Rugova had openly criticised both Belgrade and NATO: "The bombing should 
stop. I recommend to Belgrade to cooperate with the international community,
 and to NATO to understand the other side, and not to kill people, but to 
help find a solution."8 

Both NATO and Western governments have cursorily disregarded these 
statements. The KLA has accused Rugova of being a traitor. 

Covert Financing of "Freedom Fighters"

Remember Oliver North and the Contras? The pattern in Kosovo is similar to 
other CIA covert operations in Central America, Haiti and Afghanistan where 
"freedom fighters" were financed through the laundering of drug money. 
Since the onslaught of the Cold War, Western intelligence agencies have 
developed a complex relationship to the illegal narcotics trade. In case 
after case, drug money laundered in the international banking system has 
financed covert operations. 

According to author Alfred McCoy, the pattern of covert financing was 
established in the Indochina war. In the 1960s, the Meo army in Laos was 
funded by the narcotics trade as part of Washington's military strategy 
against the combined forces of the neutralist government of Prince Souvanna 
Phouma and the Pathet Lao.9 

The pattern of drug politics set in Indochina has since been replicated in 
Central America and the Caribbean. "The rising curve of cocaine imports to 
the US", wrote journalist John Dinges "followed almost exactly the flow of 
US arms and military advisers to Central America".10  

The military in Guatemala and Haiti, to which the CIA provided covert 
support, were known to be involved in the trade of narcotics into Southern 
Florida.  And as revealed in the Iran-Contra and Bank of Commerce and 
Credit International (BCCI) scandals, there was strong evidence that covert 
operations were funded through the laundering of drug money. "Dirty money" 
recycled through the banking system--often through an anonymous shell 
company-- became "covert money,"  used to finance various rebel groups and 
guerilla movements including the Nicaraguan Contras and the Afghan 
Mujahadeen. According to a 1991 Time Magazine report: 

"Because the US wanted to supply the mujehadeen rebels in Afghanistan with 
stinger missiles and other military hardware it needed the full cooperation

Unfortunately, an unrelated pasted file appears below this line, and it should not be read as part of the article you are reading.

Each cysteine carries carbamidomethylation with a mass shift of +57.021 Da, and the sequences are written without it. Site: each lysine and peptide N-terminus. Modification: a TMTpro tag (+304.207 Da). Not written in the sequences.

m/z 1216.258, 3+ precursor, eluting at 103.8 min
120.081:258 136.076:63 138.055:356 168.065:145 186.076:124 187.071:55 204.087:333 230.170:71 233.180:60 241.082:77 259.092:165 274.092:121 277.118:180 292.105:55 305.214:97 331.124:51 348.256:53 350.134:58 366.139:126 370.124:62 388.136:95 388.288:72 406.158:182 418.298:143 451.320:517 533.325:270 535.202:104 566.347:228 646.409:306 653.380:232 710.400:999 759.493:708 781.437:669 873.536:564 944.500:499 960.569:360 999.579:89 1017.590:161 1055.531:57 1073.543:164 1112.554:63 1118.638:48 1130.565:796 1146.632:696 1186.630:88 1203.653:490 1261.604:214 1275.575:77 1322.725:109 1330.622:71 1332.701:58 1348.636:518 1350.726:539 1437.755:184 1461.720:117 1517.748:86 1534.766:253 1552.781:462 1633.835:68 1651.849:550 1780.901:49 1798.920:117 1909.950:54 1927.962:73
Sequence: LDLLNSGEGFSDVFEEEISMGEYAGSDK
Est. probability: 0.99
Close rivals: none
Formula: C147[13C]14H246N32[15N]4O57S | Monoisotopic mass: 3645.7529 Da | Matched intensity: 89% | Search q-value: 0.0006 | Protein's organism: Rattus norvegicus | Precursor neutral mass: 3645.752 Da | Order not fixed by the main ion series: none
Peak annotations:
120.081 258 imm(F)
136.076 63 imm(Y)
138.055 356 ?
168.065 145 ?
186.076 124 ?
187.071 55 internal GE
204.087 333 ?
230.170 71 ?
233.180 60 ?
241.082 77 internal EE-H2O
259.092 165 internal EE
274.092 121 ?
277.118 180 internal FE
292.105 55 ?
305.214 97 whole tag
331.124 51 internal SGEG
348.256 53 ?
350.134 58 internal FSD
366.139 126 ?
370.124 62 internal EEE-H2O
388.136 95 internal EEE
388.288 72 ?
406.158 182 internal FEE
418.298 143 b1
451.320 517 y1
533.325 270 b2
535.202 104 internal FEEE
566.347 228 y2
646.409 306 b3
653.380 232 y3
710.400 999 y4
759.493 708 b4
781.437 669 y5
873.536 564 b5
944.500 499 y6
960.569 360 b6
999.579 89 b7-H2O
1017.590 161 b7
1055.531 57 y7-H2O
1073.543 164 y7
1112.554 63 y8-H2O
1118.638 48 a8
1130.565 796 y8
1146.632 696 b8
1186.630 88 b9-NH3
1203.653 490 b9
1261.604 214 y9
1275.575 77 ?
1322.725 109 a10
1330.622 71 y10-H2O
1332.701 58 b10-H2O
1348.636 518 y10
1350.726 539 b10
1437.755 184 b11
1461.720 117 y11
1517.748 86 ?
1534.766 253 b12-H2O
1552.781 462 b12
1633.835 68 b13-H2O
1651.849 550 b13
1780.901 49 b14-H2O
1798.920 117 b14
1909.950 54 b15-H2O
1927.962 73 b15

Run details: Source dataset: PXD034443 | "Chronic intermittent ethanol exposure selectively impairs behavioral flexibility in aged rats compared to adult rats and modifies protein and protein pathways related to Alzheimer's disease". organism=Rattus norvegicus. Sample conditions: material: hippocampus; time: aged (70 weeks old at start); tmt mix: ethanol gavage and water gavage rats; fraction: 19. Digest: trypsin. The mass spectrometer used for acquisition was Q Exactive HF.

of Pakistan. By the mid-1980s, the CIA operation in Islamabad was one of 
the largest US intelligence stations in the World. `If BCCI is such an 
embarrassment to the US that forthright investigations are not being 
pursued it has a lot to do with the blind eye the US turned to the heroin 
trafficking in Pakistan', said a US intelligence officer.11 

America and Germany join Hands

Since the early 1990s, Bonn and Washington have joined hands in 
establishing their respective spheres of influence in the Balkans. Their 
intelligence agencies have collaborated in covert activities. According to 
intelligence analyst John Whitley, undercover support to the Kosovo rebel 
army was established as a joint endeavour between the CIA and Germany's 
Bundes Nachrichten Dienst (BND) (which previously played a key role in 
installing a right wing nationalist government under Franjo Tudjman in 
Croatia).12 The task to create and finance the KLA was initially given to 
Germany: "They used German uniforms, East German weapons and were financed, 
in part, with drug money".13 According to Whitley, the CIA was, 
subsequently instrumental in training and equipping the KLA in Albania.14 

The covert activities of Germany's BND were consistent with Bonn's intent 
to expand its "Lebensraum" into the Balkans. Prior to the onset of the 
civil war in Bosnia, Germany and its Foreign Minister Hans Dietrich 
Genscher had actively supported secession; it had "forced the pace of 
international diplomacy" and pressured its Western allies to recognize 
Slovenia and Croatia. According to the Geopolitical Drug Watch, both 
Germany and the US favoured (although not officially) the formation of a 
"Greater Albania" encompassing Albania, Kosovo and parts of Macedonia.15 
According to Sean Gervasi, Germany was seeking a free hand among its allies 
"to pursue economic dominance in the whole of Mitteleuropa."16  

Islamic Fundamentalism in Support of the KLA

The CIA had used Islamic fundamentalist organisations in Afghanistan to 
finance its covert operations. The pattern was replicated in the Balkans. 
Bonn and Washington's "hidden agenda" consisted in triggering ethnic strife 
and nationalist liberation movements in Bosnia and Kosovo with the ultimate 
purpose of destabilising Yugoslavia. This objective was implemented "by 
turning a blind eye" to the influx of money and mercenaries from Islamic